This week I want to do something different. My friend Adam Thurtell is an awesome trainer and the owner of BeachFit LA in Los Angeles, CA. A while back, he posted a series of amazing articles on his site about leptin, the little-known hormone that plays a huge role in obesity and weight gain. The research sheds light on why diets can be so difficult to stick with (and what you can do to change that).
So read on and get ready to arm yourself with knowledge!
Are you familiar with the strain of rodent called the “ob mouse?”
The “ob” stands for obese.
Ob mice first came to light in 1949 in the Jackson Laboratory located in Bar Harbor, Maine.
From birth, ob mice increase rapidly in weight until they are about four times the normal weight of regular mice.
For years researchers had no idea why these mice (who were also born sterile) grew up to be so fat.
That is until 1994 when Jeffrey Friedman discovered that the ob mouse lacked an up-to-that-point unknown hormone. Friedman named this new hormone leptin after the Greek word “lepto” that means “thin.”
Initially the discovery of leptin was heralded as “the cure for obesity.”
However that thought quickly went by the wayside when it came to light that, unlike the ob mouse which had no leptin in its body, obese people often have too much leptin in their bodies.
That said, leptin is considered by many to be the most important chemical in your body that determines your appetite level, your ability to control your weight and your overall health in general.
Its importance can’t be overstated as obesity is related to numerous diseases and maladies including diabetes, congestive heart failure, strokes and even cancer.
Over the next three issues, I will take a closer look at leptin and what you need to know about it as it pertains to your health. Starting with…
What exactly is leptin?
Leptin is a protein that is manufactured by fat cells. It then circulates in the bloodstream and travels to the brain. It tells your brain whether your body has enough energy stored in fat cells to carry on the body’s normal functions.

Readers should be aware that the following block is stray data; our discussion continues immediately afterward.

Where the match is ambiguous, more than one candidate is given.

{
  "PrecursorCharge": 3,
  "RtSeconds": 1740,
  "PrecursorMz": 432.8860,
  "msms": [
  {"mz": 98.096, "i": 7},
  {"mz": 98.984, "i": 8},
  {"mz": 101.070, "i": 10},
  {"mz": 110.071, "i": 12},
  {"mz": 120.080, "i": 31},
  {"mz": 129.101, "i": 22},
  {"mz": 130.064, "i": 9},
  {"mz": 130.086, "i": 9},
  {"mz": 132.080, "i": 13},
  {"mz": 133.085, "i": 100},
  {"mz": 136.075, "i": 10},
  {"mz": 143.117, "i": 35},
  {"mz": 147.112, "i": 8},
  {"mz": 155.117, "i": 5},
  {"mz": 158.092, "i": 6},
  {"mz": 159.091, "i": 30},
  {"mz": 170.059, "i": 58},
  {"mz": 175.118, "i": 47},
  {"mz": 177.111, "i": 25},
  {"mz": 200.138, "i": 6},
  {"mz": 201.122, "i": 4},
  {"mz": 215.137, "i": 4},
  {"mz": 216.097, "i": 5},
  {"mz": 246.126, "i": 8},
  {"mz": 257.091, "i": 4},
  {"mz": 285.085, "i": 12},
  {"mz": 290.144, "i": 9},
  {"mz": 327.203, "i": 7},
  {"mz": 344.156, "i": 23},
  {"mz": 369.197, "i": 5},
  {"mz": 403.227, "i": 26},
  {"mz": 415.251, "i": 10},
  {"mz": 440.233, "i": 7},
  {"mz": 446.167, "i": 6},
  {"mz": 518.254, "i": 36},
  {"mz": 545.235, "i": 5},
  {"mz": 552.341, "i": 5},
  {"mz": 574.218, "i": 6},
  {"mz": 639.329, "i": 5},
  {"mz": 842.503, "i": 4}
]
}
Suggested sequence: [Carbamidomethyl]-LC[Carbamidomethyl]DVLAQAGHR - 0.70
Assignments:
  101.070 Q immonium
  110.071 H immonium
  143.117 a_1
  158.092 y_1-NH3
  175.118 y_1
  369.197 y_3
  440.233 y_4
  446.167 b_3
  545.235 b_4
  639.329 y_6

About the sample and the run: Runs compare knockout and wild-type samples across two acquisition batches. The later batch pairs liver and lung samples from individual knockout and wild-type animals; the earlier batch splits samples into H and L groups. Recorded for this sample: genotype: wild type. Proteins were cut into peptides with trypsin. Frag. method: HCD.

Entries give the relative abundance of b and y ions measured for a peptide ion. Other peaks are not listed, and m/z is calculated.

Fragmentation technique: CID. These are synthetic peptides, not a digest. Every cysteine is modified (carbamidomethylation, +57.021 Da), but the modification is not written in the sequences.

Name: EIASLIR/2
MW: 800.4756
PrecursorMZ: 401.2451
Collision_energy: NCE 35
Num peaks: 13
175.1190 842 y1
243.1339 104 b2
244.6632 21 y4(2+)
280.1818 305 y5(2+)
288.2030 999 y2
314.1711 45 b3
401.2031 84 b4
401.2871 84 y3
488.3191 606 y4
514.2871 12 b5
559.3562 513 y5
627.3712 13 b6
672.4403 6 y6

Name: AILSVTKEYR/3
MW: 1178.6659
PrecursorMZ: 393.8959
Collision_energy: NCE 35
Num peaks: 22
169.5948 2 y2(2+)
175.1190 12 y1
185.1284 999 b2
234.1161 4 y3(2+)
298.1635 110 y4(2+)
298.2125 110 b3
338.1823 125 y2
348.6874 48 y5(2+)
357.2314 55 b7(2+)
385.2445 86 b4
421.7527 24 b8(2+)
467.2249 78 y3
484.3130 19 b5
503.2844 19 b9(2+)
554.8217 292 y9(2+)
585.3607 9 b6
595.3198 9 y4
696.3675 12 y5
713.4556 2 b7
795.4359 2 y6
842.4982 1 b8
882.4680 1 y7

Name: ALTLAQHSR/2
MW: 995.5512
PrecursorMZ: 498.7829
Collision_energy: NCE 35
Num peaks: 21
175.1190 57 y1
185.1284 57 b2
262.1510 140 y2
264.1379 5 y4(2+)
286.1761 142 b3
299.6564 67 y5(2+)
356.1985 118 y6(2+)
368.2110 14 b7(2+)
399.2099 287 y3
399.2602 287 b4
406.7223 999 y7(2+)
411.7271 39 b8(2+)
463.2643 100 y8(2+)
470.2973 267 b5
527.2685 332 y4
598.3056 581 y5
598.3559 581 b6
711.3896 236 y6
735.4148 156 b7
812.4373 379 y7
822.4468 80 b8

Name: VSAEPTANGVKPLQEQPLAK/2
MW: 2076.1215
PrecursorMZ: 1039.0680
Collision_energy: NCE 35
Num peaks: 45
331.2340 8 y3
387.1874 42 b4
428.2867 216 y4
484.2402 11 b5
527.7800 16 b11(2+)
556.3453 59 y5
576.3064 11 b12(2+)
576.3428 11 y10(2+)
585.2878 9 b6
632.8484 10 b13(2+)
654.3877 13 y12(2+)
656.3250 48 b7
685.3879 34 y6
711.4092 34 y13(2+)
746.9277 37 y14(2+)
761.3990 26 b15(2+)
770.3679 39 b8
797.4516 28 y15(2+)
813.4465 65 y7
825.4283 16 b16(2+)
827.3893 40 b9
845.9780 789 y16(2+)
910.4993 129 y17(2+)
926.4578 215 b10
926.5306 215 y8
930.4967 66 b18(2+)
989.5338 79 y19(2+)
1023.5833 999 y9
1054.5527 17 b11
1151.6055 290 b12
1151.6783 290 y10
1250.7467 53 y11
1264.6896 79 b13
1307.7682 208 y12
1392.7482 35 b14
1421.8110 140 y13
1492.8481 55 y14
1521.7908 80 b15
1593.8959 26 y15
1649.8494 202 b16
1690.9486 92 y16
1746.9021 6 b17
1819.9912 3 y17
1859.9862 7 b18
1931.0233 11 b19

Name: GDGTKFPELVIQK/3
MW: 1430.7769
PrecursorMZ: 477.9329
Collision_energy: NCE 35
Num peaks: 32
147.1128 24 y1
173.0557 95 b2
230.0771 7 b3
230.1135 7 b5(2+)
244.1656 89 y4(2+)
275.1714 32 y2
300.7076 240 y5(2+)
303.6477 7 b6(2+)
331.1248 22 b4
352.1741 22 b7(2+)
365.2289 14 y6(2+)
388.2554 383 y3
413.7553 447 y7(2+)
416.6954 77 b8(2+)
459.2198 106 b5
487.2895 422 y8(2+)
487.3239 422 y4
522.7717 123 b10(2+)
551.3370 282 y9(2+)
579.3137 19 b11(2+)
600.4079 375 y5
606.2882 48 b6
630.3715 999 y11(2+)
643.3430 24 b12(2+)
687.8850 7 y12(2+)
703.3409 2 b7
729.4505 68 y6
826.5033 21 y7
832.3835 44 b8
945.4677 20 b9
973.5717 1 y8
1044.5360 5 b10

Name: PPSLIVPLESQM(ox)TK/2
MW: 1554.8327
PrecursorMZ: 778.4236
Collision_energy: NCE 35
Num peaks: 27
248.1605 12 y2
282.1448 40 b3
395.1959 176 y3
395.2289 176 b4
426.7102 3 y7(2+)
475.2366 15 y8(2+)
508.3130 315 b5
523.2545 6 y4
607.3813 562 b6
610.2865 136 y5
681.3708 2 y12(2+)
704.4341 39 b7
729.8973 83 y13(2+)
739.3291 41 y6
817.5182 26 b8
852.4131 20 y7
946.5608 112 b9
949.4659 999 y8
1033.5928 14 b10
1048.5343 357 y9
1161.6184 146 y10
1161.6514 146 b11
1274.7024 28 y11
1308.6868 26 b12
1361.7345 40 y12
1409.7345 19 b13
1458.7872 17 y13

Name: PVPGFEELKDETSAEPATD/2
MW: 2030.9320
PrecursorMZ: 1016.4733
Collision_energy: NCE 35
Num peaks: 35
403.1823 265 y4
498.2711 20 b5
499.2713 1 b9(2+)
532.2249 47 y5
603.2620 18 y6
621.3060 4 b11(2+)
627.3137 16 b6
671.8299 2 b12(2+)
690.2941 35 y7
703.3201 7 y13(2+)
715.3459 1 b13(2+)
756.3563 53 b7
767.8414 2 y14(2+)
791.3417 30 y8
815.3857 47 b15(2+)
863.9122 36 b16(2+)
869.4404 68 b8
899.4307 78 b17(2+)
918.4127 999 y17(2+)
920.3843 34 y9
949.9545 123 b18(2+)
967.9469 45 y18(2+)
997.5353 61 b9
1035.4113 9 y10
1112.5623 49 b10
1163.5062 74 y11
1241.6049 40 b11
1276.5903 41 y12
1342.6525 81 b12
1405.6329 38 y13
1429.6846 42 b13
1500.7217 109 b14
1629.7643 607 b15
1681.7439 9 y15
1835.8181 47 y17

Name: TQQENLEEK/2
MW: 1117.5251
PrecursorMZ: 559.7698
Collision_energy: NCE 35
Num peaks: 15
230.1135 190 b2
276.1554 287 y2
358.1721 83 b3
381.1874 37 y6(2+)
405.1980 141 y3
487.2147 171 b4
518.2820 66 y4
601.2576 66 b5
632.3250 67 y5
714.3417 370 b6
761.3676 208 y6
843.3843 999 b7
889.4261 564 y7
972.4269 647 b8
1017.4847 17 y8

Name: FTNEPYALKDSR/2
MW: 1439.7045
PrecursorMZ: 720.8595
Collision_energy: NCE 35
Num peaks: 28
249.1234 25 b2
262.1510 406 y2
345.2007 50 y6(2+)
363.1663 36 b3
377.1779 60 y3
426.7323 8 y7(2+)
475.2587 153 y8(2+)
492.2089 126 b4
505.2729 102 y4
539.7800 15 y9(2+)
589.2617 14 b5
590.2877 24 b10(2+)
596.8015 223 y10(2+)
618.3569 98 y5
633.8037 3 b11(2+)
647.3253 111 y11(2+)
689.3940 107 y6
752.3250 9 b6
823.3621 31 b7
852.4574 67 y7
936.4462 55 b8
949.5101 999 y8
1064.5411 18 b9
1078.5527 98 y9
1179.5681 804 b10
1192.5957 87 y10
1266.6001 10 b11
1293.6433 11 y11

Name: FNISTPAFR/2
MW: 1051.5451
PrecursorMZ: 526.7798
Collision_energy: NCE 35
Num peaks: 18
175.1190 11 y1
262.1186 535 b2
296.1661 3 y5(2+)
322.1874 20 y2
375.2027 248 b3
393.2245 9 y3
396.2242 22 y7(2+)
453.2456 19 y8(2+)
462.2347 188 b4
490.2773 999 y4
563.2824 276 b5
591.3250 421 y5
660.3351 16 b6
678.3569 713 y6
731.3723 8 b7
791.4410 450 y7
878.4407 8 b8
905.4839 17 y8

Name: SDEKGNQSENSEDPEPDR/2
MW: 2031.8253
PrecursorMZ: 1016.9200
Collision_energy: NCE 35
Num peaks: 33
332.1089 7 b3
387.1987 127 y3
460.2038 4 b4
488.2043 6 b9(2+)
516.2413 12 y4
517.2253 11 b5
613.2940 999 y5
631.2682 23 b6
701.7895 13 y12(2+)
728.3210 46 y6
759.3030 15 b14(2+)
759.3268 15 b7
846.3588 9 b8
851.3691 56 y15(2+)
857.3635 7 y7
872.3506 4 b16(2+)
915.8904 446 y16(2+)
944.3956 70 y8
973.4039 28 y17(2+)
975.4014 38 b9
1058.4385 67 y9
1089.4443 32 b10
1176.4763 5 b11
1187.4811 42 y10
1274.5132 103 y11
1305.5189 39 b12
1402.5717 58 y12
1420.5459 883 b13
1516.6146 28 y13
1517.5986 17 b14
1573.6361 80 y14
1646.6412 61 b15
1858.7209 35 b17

In other words, your leptin level is directly related to how hungry you feel. When the leptin level in your body goes below your personal leptin threshold, your brain senses starvation and sends you signals that it wants you to eat something right now.
Does leptin have any other functions within your body?
Its primary function is related to keeping us from starving or overeating, but leptin does have other functions related to fertility, immunity and brain function.
According to Dr. Robert Lustig, an American endocrinologist at the University of California, San Francisco, leptin also plays a role in heart and bone health…
“We know that leptin is very important in keeping the immune system happy and that chronic inflammation occurs in the face of inadequate leptin signalling, and that’s part of cardiovascular disease. We also know that leptin has direct effects on bone to increase bone health and bone mineral density, so when your leptin’s working right, your bones are healthier and they accrue more calcium,” he says.
Can you have leptin injected into your body?
Originally, as mentioned, upon the discovery of leptin it was anticipated that it would soon lead to an obesity cure. But that turned out to be not the case.
Here’s why…as you get fatter, your body makes more leptin. So where’s the problem? Well, your body may have built up what’s called “leptin resistance.” When you are resistant to leptin, no amount of leptin will overcome it.
So there’s no real need or purpose when it comes to injecting leptin into your body.
The only exception is in the rare case that your body has no ability to produce leptin. It’s estimated that worldwide about 100 people are affected with this unfortunate affliction.
What happens when you build up a leptin resistance?
Dr. Lustig says “we all have a leptin floor; the problem is, we don’t have a leptin ceiling.”
He adds that in the case of leptin resistance “the leptin is being made by the fat cells, the fat cells are trying to tell the brain, ‘Hey, I don’t need to eat so much,’ but the brain can’t get the signal. You feel hungrier and the reward doesn’t get extinguished. It only gets fostered, and so you eat more and you keep going and it becomes a vicious cycle. If your brain can’t see the leptin signal, you’re going to get obese.”